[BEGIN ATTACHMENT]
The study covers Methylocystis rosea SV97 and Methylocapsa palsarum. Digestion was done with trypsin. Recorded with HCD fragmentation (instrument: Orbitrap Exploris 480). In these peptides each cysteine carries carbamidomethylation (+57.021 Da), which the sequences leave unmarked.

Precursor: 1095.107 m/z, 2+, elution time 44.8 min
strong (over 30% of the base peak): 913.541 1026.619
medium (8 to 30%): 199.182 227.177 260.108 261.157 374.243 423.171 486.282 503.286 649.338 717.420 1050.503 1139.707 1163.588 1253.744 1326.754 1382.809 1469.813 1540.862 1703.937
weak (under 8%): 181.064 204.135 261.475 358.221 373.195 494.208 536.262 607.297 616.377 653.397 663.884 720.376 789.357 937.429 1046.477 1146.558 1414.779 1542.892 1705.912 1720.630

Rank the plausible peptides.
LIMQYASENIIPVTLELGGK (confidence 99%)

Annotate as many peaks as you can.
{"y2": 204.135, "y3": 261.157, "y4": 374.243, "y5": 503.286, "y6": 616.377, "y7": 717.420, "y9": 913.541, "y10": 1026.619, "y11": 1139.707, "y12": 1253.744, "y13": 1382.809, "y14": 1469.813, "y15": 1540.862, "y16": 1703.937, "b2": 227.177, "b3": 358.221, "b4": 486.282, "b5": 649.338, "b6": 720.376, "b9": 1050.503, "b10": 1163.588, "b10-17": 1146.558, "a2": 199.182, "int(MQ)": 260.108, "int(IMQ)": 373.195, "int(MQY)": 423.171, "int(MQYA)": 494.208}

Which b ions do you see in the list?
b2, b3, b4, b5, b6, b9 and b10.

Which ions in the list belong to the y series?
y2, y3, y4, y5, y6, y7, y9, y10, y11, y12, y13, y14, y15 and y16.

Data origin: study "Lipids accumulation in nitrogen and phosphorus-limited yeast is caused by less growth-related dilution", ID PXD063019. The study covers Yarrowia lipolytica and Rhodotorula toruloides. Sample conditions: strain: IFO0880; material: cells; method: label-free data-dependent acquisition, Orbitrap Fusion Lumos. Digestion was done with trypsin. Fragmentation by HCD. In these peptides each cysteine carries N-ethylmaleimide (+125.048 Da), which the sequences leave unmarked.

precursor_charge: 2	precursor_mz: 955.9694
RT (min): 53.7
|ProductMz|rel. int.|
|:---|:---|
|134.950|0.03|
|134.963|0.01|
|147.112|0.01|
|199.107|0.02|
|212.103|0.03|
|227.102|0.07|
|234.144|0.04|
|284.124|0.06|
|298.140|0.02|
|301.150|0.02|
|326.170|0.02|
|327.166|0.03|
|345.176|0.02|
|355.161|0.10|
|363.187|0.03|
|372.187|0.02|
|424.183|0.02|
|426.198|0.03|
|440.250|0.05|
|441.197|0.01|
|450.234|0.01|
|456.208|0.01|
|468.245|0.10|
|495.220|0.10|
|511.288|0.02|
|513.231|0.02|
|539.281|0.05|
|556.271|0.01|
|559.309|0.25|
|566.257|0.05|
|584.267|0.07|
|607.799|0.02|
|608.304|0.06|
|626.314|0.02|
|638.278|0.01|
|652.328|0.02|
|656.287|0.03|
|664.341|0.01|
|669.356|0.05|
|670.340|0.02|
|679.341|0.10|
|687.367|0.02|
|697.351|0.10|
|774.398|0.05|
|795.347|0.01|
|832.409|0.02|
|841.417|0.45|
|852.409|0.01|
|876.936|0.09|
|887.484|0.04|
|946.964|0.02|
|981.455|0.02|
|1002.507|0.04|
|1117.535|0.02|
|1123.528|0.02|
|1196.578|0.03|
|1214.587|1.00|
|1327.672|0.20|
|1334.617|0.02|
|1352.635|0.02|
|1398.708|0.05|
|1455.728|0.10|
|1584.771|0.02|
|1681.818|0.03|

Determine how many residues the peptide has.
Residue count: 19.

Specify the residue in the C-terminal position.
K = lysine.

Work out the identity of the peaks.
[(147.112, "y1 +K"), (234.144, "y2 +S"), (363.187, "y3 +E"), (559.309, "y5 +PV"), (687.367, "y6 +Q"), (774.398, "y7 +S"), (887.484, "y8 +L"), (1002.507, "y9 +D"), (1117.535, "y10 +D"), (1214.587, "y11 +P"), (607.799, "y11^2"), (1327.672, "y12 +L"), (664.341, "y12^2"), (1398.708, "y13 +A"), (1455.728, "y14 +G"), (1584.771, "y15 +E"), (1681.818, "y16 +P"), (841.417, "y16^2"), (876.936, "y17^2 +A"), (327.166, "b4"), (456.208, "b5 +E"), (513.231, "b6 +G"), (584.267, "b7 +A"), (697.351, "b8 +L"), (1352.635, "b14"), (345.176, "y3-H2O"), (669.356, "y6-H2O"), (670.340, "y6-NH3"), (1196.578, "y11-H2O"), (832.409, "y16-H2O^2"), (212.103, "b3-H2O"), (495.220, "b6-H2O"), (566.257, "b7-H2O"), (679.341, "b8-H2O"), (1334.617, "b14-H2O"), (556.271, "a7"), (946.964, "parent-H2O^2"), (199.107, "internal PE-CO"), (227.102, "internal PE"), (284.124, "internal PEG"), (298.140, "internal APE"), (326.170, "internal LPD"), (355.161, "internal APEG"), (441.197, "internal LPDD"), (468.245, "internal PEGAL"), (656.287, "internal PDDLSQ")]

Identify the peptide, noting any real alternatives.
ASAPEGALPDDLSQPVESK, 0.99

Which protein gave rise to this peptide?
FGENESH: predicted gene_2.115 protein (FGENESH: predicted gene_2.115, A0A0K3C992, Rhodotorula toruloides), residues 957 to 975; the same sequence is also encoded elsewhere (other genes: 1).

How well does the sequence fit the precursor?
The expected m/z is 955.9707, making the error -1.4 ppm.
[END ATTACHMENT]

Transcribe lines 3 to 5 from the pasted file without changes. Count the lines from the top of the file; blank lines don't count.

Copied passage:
strong (over 30% of the base peak): 913.541 1026.619
medium (8 to 30%): 199.182 227.177 260.108 261.157 374.243 423.171 486.282 503.286 649.338 717.420 1050.503 1139.707 1163.588 1253.744 1326.754 1382.809 1469.813 1540.862 1703.937
weak (under 8%): 181.064 204.135 261.475 358.221 373.195 494.208 536.262 607.297 616.377 653.397 663.884 720.376 789.357 937.429 1046.477 1146.558 1414.779 1542.892 1705.912 1720.630